The New Orleans Jazz and Heritage Festival celebrated 39 years this past month and returned to its normal seven days of music and entertainment lineup – a first since Katrina and a very big deal to the locals.
The Festival is the source of $300 million dollars to the city’s economy, as jazz enthusiasts travel from all corners of the globe to attend this two week celebration. People bring with them a rich appreciation for community and a love for music that transcends the festival’s fairgrounds.
I knew very little about what to expect when I arrived; for a first timer, I was a bit naive. But when I walked onto the grounds, I brought with me a genuine love for live music, and at a festival like this … that’s all that matters.
May 2, 2008
Throngs of jovial musics lovers (enough to populate a small city) crowded the entrance gates. Storm clouds overhead threatened to dump on this day of the second weekend yet no one seemed to care. The ominous forecast didn’t stand in anyone’s way of having a grand ole’ time, even if it meant tracking through sticky grass and wet mud.
Soon after my ticket stub was counted, I stumbled into one of the Festival’s many side attractions — a parade featuring the Scene Booster and Old N Nu Fellas Social Aid and Pleasure Club. Crazy booty shaking and dancing ensued. I couldn’t believe how fast some of the dancers could move their bodies. It looked unreal.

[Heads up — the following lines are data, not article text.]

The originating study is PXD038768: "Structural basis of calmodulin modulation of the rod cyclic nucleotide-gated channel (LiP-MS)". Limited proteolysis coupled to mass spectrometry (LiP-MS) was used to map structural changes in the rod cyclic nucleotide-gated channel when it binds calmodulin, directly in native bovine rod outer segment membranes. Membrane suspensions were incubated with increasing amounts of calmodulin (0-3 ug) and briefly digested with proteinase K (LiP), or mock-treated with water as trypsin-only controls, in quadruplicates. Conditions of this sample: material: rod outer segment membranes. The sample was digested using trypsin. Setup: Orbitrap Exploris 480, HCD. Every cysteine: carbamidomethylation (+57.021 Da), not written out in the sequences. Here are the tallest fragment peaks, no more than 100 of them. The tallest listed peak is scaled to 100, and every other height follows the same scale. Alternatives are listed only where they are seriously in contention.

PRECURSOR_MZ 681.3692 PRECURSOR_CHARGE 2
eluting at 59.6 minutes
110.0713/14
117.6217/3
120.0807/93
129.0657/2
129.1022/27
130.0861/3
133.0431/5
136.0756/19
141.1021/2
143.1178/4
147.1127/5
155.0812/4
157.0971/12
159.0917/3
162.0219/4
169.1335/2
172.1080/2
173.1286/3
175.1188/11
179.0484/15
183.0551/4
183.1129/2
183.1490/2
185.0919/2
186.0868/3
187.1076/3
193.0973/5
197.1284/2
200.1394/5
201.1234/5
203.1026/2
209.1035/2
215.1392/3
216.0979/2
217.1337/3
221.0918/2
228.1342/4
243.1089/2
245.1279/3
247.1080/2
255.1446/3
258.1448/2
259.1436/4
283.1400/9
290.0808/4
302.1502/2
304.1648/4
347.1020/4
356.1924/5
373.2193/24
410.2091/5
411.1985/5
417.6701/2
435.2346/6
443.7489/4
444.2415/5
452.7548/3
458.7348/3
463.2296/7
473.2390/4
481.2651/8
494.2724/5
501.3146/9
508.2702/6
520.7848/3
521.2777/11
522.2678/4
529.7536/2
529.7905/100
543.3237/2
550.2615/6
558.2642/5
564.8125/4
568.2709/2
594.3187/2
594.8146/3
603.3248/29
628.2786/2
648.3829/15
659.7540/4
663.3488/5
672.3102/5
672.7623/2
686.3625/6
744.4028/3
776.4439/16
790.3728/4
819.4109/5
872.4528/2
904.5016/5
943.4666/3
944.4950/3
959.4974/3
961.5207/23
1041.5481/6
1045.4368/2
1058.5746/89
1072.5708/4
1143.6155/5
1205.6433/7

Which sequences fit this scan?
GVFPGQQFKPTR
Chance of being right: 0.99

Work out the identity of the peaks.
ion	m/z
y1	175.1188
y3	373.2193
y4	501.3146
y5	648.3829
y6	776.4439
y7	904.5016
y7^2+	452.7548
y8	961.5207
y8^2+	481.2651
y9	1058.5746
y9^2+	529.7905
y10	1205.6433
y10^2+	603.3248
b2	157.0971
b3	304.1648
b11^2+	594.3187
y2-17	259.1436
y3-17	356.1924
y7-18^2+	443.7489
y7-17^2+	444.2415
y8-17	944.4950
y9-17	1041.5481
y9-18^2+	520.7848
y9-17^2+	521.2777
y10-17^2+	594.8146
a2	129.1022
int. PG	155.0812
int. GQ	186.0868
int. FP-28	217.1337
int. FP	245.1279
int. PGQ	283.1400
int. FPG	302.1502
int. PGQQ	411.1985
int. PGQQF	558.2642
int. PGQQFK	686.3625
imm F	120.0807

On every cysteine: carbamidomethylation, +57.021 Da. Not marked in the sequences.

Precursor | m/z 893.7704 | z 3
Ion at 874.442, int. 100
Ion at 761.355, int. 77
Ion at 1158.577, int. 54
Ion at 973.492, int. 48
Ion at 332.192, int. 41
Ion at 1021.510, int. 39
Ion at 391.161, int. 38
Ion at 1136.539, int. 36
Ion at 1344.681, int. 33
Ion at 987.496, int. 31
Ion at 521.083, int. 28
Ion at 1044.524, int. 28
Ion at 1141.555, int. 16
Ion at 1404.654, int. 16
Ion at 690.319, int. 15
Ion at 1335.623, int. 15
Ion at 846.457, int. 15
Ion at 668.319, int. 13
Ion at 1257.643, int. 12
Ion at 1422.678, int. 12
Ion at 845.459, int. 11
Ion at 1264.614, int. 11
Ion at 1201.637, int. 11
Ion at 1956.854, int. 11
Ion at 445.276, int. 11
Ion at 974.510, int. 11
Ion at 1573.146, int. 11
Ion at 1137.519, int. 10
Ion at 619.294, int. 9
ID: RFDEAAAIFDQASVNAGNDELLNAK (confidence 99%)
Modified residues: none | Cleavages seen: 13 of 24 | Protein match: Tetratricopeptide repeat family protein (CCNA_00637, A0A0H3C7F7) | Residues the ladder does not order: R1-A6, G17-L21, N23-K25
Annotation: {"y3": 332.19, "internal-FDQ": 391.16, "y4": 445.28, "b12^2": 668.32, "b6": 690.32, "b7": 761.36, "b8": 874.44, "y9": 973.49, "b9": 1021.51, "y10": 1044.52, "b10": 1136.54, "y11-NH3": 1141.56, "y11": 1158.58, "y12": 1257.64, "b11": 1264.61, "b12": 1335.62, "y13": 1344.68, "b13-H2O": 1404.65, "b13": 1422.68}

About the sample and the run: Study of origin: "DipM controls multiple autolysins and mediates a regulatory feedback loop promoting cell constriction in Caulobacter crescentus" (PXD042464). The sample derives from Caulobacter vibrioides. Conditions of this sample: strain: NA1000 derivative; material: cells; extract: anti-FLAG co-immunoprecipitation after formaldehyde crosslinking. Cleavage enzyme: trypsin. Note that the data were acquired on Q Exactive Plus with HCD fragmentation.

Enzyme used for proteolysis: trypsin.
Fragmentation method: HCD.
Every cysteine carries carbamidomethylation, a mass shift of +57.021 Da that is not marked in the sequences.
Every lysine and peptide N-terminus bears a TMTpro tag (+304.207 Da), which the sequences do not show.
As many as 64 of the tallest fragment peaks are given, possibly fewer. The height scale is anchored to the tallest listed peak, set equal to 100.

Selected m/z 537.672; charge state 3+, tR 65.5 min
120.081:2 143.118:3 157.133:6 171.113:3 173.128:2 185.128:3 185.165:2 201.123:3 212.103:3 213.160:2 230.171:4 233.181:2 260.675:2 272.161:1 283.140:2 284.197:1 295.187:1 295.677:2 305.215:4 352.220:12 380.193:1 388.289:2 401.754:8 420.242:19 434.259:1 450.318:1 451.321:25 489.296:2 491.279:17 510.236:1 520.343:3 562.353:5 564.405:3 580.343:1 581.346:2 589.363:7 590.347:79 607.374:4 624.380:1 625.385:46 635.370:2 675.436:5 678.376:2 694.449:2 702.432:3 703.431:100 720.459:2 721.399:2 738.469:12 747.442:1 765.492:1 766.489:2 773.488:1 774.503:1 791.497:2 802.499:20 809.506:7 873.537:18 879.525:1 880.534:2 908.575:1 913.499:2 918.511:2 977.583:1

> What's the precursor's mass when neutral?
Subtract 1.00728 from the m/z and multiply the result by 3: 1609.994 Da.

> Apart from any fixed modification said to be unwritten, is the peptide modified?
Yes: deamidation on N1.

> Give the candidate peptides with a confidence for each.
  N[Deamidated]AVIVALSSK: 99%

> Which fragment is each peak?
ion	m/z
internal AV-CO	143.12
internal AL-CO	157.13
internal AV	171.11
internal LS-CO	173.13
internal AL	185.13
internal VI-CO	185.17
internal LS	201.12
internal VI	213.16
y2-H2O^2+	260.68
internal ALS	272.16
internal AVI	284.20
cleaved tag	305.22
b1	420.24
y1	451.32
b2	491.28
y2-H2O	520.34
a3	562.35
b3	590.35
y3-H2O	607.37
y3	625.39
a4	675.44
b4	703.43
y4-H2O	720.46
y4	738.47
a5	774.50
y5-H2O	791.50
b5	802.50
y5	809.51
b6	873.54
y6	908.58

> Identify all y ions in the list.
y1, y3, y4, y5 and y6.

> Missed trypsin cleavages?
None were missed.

With my Festival guide and map in hand, I navigated to the Jazz and Heritage stage where the Pinette’s, an all female brass band, were taking to the stage. The lead singer/ trumpeter addressed the crowd and shared a story about how one club owner once gave them grief. “We … all … women!” she said. “Does that make a difference?!?”
The crowd shouted an emphatic “NO!” at the same time Ms. Pinette lead the group in to what seemed like an endless jam session. They pumped the crowd, blew their horns and got everyone moving!
It wasn’t long before I found the AIG Gospel Tent where a seat in the front row called out my name. Literally, I believe God opened up the front row for a reason. I don’t attend church on a regular basis, but something about Gospel music speaks to the very center my spirit.
On today’s line up was The Greater Antioch Full Gospel Baptist Church Music Ministry. Before long, this choir had me shouting Halleljuah’s left and right. I praised Jesus; I caught their Holy Spirit, and I looked on as the choir didn’t stop. They belted song after song after song with energy, passion and emotion. All members seemed to exhaust their vocal chords but then managed to become energized for the next verse and song.
Near the end of their set, they began a version of Alicia Key’s “No One,” which I always thought was a song about her love for some guy. The choir’s pastor brought new meaning to the song when he revealed the lyrics to be about her relationship with God. (You can imagine what kind of “A-Ha!” moment I had! Looord!)
Stevie Wonder closed the day’s festivities, and naturally he drew the largest crowd. Hundreds of thousands of people crammed into an open field in front of the stage and then thousands more behind that. Flags blew in the wind as Stevie began the show and the rain began to fall.
I didn’t fear anything bad happening. “Not today,” I thought. “Because when the rain is pouring down, and my heart is hurting, you will always be around. This I know for certain.”